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Nuclear energy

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Nuclear energy or nuclear power is produced by nuclear power plants using heat generated from a nuclear reaction (often nuclear fission) in a contained environment to convert water to steam. This powers generators to produce electricity. Besides nuclear fission, nuclear fusion is another technique which, however, is not yet being used to generate electricity for the mainstream consumers.

Nuclear power plants operate in most states of the US, in Japan, and across Europe. They produce about 20 percent of the USA's power. Nearly 3 million Americans live within 10 miles (16 km) of an operating nuclear power plant. According to the most recent review article on the sustainability of nuclear power -- as currently practiced in the U.S., nuclear power generated from nuclear fission is not a sustainable energy source.[1]

How it works

Nuclear power is a type of nuclear technology involving the controlled use of a nuclear reaction (ie nuclear fission) to release energy for work including propulsion, heat, and the generation of electricity.

Nuclear power production makes use of nuclear fissionW reactions that release the binding energyW of uraniumW atoms. In order to be used in the nuclear fuel cycle the uranium 235 in natural uranium must be concentrated. The primary type of nuclear power system used is a boiling water reactor.W

"Too cheap to meter"

"Our children will enjoy in their homes electrical energy too cheap to meter," he declared. ... "It is not too much to expect that our children will know of great periodic regional famines in the world only as matters of history, will travel effortlessly over the seas and under them and through the air with a minimum of danger and at great speeds, and will experience a lifespan far longer than ours, as disease yields and man comes to understand what causes him to age." Lewis L. Strauss Speech to the National Association of Science Writers, New York City, September 16th, 1954 [New York Times, September 17, 1954] [2].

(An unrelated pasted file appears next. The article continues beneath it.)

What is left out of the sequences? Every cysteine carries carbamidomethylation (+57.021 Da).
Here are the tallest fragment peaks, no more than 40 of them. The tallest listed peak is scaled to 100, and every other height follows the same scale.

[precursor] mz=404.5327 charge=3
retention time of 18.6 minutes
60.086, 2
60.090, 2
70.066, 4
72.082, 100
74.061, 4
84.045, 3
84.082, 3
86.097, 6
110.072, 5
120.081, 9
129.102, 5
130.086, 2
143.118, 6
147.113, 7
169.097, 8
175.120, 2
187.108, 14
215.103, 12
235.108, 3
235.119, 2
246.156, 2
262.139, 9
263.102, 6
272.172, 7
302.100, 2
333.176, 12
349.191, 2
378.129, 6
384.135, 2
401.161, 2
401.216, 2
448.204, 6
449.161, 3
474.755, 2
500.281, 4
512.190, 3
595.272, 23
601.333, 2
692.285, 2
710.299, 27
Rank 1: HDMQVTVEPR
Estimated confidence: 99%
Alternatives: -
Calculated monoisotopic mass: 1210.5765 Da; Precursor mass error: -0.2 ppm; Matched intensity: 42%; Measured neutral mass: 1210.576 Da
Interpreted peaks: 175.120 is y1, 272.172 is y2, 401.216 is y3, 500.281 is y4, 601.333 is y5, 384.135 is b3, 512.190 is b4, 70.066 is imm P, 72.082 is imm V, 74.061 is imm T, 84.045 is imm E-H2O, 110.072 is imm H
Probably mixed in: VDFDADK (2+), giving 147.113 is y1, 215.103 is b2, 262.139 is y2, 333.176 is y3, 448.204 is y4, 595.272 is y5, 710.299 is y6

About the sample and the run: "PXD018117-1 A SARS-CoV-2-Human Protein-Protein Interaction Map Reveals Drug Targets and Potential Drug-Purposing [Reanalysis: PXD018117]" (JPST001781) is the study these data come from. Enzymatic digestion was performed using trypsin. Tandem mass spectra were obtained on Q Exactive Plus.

This was the view of Lewis L. Strauss, chairman of the Atomic Energy Commission. This vision didn't happen for reasons such as each plant having to be tailored to fit the need of the surrounding area. New regulations (e.g. for reasons of safety) put constrains on construction. This hiked up costs of building.

The article "The Nuclear Cost Shell Game" - explains how the full costs of nuclear power plant construction, operation, decommissioning and accidents are shouldered by governments thereby disguising the real costs of nuclear power.

Government subsidies

The UK government in 2010 declared that it would allow additional nuclear plants to be built, but would not support them through subsidies - this included a refusal to act as insurer of last resort. This may effectively kill nuclear power as an option in Britain, especially considering the likelihood of increased insurance costs after the disaster in Japan in March 2011.

History of nuclear disasters

Many releases of nuclear material have occurred around the world. Advocates of nuclear power have argued that modern designs with proper safety considerations are failsafe or at least extremely safe, without the fundamental flaws in design and operation of earlier plants, particularly the Chernobyl plant. This claim appears much weaker in the light of the 2011 Japanese incidents.

2011 Japanese incidents

Several factors contributed to the Fukushima I nuclear accidentsW

  • Poor location close to the sea and very close to sea level. This made certain Japanese plants unprepared for a catastrophic earthquake plus tsunami (in an area where such catastrophes are known to be possible).
  • Lack of preparedness of pumps - some pumps had been inoperable for years[verification needed]
  • An unexpectedly large earthquake and tsunami - or to be more accurate, an inadequate safety margin.

Three Mile Island

On Three Mile Island in 1979 there was a partial core meltdown. Estimates are that the average dose to about 2 million people in the area was only about 1 millirem. To put this into context, exposure from a chest x ray is about 6 millirem. Compared to the natural radioactive background dose of about 100 125 millirem per year for the area, the collective dose to the community from the accident was very small. The maximum dose to a person at the site boundary would have been less than 100 millirem [3]. The Kemeny Commission Report concluded that "there will either be no case of cancer or the number of cases will be so small that it will never be possible to detect them. [4].The public on the other hand would blow this incident way out of proportion. This is largely because a popular movie came out weeks before called The China syndrome that put a negative connotation on nuclear energy and how its run.[verification needed]

1986 Chernobyl